Ironically, this means that Isaac has been 'sacrificed', he has been the offering made by Abraham to prove his obedience to God. And once offered is no longer significant in the text. For the tradition, it is the securing of Abraham's obedience, the reaffirmation of the promise and the line of inheritance which are important, not what actually happens to the son.

But this text has a particular significance for Christians in our Lenten preparation. With Psalm 22 and Isaiah 53, Genesis 22 has a unique place in the liturgy of Good Friday: the lonely walk, the young man carrying wood, the binding, the sacrificial lamb, the father who does not withhold his only son.

Michael Sadgrove writes: "Good Friday tells us that God is obedient (if we can put it this way) to the logic of his own love for the world, just as he compels Abraham to be obedient to the God he has learned both to fear and to trust. That is to say, God does not require of Abraham what he is not willing to require of himself, the sacrifice of his own son whom he loves".

*    John 3.16: For God so loved the world that he gave his only-begotten son.

*    Romans 8.32: He who did not withhold his own Son, but gave him up for all of us, will he not with him also give us everything else?

I want to end by returning to the enduring power of this story in modern Israeli culture.

Amir Gilboa was born to a Jewish family in Radziwillow in Ukraine. He emigrated to Mandate Palestine and in 1942 he fought in World War II in the Jewish Brigade of the British Army, later fighting in Israel's War of Independence.

His poem, 'Isaac', combines the traditional biblical themes with an underlying narrative of the Holocaust, and reminds us that however Christians appropriate this text for Good Friday, for Jewish readers it has a life and a power of its own.

And this is despite the Lord's words of assurance:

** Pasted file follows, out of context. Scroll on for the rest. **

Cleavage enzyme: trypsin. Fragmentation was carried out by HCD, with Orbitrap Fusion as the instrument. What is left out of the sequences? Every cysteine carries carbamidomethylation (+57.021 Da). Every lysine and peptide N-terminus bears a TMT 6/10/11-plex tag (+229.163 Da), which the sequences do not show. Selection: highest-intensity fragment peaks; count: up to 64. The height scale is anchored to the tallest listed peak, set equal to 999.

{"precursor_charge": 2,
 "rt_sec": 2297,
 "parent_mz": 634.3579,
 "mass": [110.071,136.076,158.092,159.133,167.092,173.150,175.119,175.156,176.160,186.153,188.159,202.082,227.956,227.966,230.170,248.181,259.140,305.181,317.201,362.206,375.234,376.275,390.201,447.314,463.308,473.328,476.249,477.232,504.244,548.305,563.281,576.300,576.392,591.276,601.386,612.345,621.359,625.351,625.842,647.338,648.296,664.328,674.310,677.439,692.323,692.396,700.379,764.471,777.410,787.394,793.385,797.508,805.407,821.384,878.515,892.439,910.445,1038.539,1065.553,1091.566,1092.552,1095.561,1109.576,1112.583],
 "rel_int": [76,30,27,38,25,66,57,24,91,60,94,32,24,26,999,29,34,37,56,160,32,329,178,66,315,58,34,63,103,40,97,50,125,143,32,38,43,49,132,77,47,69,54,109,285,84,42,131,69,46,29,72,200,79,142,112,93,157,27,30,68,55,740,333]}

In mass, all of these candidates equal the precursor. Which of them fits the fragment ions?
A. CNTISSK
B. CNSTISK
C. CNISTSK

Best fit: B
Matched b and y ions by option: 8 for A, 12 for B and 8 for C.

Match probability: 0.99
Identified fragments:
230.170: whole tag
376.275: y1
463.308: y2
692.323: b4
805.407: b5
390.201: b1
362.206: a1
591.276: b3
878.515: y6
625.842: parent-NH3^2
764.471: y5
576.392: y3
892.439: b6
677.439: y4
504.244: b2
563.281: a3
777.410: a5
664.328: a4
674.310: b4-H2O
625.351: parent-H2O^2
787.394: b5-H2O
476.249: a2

'Do not be afraid, Abram, I am your shield; your reward shall be very great.'

In other words, what is being articulated here first and foremost is Abraham's uncertainty, the fragility of his position and his doubting of God's promise to him. The Lord had promised that he would be the Father of a Great Nation, but how on earth would that happen if he didn't even have a son and heir, and his natural successor, Lot, had gone AWOL?

Importantly, perhaps, for us it is not Abraham's great faith which elicits the promises of God, but rather his doubt and uncertainty. God's assurance arises precisely because of Abraham's questions not in spite of them. Only then is the true depth of Abraham's faith recognised: 6And he believed the LORD; and the LORD reckoned it to him as righteousness.

And the assurance that God gives is striking in its character. You may well recall that the original covenant given to Moses on Mount Sinai was a bilateral one: you keep your side of the bargain, and I'll keep mine. Exodus 19.5 set it out:
Now therefore, if you obey my voice and keep my covenant, you shall be my treasured possession out of all the peoples.

Whereas the covenant made here with Abraham is entirely different, it is unilateral. I, the Lord, will keep my covenant not matter what:
'Look towards heaven and count the stars, if you are able to count them.' Then he said to him, 'So shall your descendants be.'

No ifs, no buts, no maybes. Unconditional. The assurance of God's faithfulness.

So as you make your Lenten journey, do not be put off by the paucity of your offering, nor daunted by the apparent spiritual strength of others. Like Abraham, there may be a foundation of doubt and uncertainty first, before faith comes later. Rather, know that God's love for you is unconditional and his faithfulness endures for ever.

© 2017 The Dean and Chapter of Westminster